Re: Internet Banned in Afghanistan

From: Bill Douglass (
Date: Wed Jul 18 2001 - 10:55:59 MDT

On Sun, 15 Jul 2001 12:03:42 -0700 E. Shaun Russell wrote:

"This is very disturbing, but it was probably bound to happen at some point.

Apparently they have decided to ban internet use not because it is
inherently bad, but because they don't like the bad "stuff" available on

It is indeed bad news, but I also don't find it very surprising. Regimes
that are quite bad but somewhat less repressive, perhaps, than
Afghanistan's, such as those of Syria and Myanmar, have had bans on the
internet in place for some time. Syria has recently started to allow
limited access, though, and when I was there in 1997-98 (when the full ban
was still in effect) I found that the well-to-do were covertly accessing the
net by dialing over to Lebanon. The same may be the case in Myanmar (calls
to Thailand, perhaps?), but I didn't come across it when I was there. Also,
international long distance in Myanmar is very expensive, with the lowest
rate from the capital, Yangon to the US, for example, being around
US$3.00/minute, making even covert long-distance access available only to
the well-to-do (at hotels it's more like $12.00/minute). Add to that the
fact that most of the well-to-do in Myanmar are themselves government
ministers and other officials, and you have a very grim situation indeed.

I understand that Saudi Arabia has partially lifted its ban. I haven't been
to Iraq, but I can guarantee there is no internet access there. In Sudan
the internet was completely unavailable during visits in 1996-97, but it
wasn't entirely clear if this was because of a ban or just the crumbling
telcommunications infrastructure. In Kyrgyzstan in 1996 email was available
via UUCP (hey, welcome to the 1970s!) but the US Ambassador there told me
that the country's only email node was located at the President's house, and
that his staff kept an eye an all the messages. So, even when email is
available it can be of limited use in political activism and other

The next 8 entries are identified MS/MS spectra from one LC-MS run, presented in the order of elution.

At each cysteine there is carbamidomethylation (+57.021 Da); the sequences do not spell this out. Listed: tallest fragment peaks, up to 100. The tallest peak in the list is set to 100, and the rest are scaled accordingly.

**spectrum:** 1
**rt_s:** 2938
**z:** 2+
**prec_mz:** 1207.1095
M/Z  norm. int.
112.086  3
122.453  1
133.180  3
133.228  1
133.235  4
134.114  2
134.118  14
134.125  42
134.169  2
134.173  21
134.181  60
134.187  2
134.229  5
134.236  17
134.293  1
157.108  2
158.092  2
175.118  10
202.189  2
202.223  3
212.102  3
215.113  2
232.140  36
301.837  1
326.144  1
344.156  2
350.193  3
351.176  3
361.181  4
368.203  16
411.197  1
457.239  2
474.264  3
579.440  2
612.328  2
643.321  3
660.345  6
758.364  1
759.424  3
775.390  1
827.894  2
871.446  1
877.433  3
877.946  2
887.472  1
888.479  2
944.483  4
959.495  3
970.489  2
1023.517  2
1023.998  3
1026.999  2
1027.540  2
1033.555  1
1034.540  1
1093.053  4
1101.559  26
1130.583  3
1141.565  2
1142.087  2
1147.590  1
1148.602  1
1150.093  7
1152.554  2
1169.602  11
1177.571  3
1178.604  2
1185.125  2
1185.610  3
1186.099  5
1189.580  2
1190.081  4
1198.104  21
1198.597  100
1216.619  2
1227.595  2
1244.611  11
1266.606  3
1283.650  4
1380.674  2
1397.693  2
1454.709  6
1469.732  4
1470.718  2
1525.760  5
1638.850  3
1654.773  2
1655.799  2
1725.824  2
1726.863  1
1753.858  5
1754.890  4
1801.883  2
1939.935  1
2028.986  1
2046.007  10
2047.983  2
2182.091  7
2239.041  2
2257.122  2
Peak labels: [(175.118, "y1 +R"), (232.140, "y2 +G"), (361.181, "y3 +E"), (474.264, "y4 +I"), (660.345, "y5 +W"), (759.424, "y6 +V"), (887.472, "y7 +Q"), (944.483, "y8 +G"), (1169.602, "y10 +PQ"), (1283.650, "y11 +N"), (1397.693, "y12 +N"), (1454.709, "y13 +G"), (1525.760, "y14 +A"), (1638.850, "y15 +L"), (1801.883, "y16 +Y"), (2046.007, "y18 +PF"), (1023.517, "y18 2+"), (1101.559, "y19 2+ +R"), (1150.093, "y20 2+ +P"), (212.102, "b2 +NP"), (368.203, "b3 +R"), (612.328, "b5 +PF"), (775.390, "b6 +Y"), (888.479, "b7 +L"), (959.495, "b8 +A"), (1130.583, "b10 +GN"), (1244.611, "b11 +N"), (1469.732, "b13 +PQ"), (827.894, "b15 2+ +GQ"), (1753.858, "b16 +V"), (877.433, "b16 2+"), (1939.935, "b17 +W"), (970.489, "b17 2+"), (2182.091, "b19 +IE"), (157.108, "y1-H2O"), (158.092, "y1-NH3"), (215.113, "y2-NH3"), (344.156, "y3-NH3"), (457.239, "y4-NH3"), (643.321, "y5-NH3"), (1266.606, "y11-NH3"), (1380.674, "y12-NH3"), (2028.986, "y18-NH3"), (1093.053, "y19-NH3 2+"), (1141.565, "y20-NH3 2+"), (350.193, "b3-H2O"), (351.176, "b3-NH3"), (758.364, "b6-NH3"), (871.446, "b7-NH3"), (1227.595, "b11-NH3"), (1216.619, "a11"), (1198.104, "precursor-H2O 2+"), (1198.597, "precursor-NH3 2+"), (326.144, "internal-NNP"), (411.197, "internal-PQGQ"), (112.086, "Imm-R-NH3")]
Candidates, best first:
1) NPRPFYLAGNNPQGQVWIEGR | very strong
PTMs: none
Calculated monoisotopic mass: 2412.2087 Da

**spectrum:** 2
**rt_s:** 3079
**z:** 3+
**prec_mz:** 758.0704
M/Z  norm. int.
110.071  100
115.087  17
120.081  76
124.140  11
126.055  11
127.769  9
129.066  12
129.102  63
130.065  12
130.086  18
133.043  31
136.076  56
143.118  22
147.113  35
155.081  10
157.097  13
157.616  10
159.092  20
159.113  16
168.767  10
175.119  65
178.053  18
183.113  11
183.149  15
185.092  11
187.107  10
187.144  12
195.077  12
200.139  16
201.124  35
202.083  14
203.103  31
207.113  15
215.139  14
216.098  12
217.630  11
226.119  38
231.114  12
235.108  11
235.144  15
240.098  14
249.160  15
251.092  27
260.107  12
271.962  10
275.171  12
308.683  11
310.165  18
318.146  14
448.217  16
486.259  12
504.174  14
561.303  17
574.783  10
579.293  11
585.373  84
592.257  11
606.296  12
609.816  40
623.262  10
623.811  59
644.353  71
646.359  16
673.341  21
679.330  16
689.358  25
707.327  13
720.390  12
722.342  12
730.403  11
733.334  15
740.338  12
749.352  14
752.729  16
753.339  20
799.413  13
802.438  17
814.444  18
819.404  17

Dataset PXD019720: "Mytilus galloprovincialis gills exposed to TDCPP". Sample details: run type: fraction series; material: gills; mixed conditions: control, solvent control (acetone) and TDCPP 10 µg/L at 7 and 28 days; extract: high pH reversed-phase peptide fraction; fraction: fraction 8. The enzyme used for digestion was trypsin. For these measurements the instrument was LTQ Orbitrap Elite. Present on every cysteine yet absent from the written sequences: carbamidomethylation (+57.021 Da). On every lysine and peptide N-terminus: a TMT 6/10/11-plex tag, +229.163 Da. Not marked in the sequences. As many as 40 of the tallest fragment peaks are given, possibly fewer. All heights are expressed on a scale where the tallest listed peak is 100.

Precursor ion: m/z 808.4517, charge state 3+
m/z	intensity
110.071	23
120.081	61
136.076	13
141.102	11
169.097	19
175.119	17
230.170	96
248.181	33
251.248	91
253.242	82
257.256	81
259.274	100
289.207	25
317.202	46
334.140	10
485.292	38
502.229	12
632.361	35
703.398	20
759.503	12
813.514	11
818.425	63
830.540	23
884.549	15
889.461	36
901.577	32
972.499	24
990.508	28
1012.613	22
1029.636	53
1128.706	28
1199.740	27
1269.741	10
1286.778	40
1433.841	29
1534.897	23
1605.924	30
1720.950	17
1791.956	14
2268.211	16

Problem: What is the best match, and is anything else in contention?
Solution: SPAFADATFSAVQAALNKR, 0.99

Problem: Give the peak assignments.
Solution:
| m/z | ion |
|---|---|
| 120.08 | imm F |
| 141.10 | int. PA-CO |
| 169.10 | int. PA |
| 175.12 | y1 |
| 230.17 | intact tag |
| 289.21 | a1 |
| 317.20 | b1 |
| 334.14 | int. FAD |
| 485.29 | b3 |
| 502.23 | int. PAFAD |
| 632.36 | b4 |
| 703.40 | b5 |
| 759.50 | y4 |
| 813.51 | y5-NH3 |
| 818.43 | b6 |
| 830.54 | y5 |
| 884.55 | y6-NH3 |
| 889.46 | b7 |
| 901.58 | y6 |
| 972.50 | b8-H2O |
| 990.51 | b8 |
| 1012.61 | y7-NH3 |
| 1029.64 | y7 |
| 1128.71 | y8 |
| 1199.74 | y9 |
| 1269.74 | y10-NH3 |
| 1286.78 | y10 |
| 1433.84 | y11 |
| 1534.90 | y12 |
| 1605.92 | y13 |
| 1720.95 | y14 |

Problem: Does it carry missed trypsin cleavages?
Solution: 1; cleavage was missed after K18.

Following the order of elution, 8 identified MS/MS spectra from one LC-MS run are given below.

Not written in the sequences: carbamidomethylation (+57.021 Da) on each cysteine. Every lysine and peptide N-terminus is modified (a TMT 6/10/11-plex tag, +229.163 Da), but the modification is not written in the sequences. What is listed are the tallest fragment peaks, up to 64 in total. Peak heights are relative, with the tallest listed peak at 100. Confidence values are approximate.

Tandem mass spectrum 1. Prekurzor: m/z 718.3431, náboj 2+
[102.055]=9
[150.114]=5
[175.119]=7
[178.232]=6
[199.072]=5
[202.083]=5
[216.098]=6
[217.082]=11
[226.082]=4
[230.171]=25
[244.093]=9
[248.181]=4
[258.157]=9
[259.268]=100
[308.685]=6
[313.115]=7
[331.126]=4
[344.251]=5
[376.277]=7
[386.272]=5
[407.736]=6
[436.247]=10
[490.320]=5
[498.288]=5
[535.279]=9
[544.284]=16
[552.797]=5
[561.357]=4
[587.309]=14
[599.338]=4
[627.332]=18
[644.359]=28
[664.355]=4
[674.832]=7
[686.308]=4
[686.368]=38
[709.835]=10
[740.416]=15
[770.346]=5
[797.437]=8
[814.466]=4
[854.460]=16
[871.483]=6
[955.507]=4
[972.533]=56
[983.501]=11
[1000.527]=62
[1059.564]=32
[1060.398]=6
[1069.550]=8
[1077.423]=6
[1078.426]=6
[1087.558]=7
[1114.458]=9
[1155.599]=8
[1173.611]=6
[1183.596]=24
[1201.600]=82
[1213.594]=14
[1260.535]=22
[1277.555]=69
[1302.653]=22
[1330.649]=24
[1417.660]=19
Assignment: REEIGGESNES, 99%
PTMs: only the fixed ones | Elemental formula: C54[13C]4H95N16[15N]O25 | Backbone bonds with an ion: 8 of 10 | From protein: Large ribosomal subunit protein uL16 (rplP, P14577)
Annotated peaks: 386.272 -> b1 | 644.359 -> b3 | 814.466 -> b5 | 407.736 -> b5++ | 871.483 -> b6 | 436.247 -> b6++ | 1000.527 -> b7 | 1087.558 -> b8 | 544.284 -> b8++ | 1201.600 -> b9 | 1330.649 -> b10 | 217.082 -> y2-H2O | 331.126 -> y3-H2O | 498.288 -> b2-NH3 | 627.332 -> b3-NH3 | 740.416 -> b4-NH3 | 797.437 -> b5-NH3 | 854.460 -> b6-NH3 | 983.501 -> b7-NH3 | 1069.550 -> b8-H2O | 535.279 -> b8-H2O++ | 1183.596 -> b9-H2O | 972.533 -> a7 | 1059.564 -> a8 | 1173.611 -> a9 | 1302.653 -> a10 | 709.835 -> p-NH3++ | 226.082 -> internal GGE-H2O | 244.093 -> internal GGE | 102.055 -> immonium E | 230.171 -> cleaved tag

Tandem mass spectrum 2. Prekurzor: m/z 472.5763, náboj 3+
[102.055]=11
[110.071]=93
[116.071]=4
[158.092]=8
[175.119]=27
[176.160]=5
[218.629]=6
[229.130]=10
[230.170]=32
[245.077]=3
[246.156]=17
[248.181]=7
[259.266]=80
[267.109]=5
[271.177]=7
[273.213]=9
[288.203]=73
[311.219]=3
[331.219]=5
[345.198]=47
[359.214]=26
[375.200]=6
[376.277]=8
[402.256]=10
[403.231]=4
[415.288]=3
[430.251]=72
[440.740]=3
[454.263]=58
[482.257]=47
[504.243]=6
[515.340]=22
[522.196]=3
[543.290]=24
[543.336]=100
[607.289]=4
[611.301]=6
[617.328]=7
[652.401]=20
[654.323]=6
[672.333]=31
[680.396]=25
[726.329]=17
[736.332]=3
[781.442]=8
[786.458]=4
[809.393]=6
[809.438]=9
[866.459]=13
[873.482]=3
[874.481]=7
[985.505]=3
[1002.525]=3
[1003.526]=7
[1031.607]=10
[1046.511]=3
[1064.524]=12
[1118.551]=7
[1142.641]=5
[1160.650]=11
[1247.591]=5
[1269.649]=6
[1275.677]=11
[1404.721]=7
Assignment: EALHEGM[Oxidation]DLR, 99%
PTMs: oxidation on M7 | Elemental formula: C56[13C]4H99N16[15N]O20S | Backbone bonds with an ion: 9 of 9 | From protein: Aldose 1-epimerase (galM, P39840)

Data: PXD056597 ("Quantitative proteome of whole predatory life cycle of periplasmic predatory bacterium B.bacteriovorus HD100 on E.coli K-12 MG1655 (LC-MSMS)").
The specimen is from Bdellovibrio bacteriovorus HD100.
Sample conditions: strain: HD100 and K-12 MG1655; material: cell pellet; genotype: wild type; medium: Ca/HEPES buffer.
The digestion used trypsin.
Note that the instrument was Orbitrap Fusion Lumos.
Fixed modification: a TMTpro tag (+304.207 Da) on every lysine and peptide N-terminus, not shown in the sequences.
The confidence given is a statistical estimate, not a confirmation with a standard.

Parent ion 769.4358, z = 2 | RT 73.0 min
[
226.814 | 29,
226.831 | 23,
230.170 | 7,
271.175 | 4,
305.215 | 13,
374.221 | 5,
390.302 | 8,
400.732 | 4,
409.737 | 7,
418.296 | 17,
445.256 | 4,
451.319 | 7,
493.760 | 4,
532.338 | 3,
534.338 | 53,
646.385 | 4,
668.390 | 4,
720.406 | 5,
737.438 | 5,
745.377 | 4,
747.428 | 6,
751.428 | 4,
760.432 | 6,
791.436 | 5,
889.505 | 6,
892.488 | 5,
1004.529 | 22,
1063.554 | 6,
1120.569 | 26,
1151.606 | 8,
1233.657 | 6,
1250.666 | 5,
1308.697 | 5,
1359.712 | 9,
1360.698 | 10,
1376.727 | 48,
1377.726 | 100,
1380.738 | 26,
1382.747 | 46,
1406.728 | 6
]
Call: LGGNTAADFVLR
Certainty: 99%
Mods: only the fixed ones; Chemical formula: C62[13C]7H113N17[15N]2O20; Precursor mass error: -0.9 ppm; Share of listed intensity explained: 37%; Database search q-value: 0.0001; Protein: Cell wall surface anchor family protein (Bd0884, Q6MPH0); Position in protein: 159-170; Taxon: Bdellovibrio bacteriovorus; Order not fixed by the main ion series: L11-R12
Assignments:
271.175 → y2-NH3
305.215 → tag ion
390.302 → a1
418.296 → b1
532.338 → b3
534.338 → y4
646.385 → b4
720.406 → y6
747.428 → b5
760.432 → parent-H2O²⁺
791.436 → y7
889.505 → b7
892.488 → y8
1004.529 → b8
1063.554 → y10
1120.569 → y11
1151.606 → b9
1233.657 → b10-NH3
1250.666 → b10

activities states might frown upon. Others on this list would know better
than me to what degree encryption could be used to get around that type of
snooping in a primitive system like UUCP.

The Afghanistan government seems to enjoy thumbing its nose at the outside
world with announcements of new and novel methods of repression and
self-destruction, but now one is left to wonder, what's next? After all,
they've banned women from the workplace, as well as games, paper bags (might
be made from pages of the Koran,) even clear windows facing the street in
private homes (someone walking by could see a woman inside, so they must be
painted black,) men from cutting their beards, and now the internet. Before
long they'll come up with something new, but they're running out of things
to ban!

I'd hazard a guess that, even before this ban, there were fewer than fifty
internet-connected computers in all of Afghanistan, and that most of them
belonged to NGOs (foreign Non-Governmental Organizations). Don't get me
wrong, zero is worse than forty or fifty, and this news certainly shows that
things, as bad as they are in Afghanistan, can get even worse.

I'm reminded me of those absurd, poorly-designed internet forms where you
fill in your country, and the first one that comes up is Afghanistan.

Best wishes,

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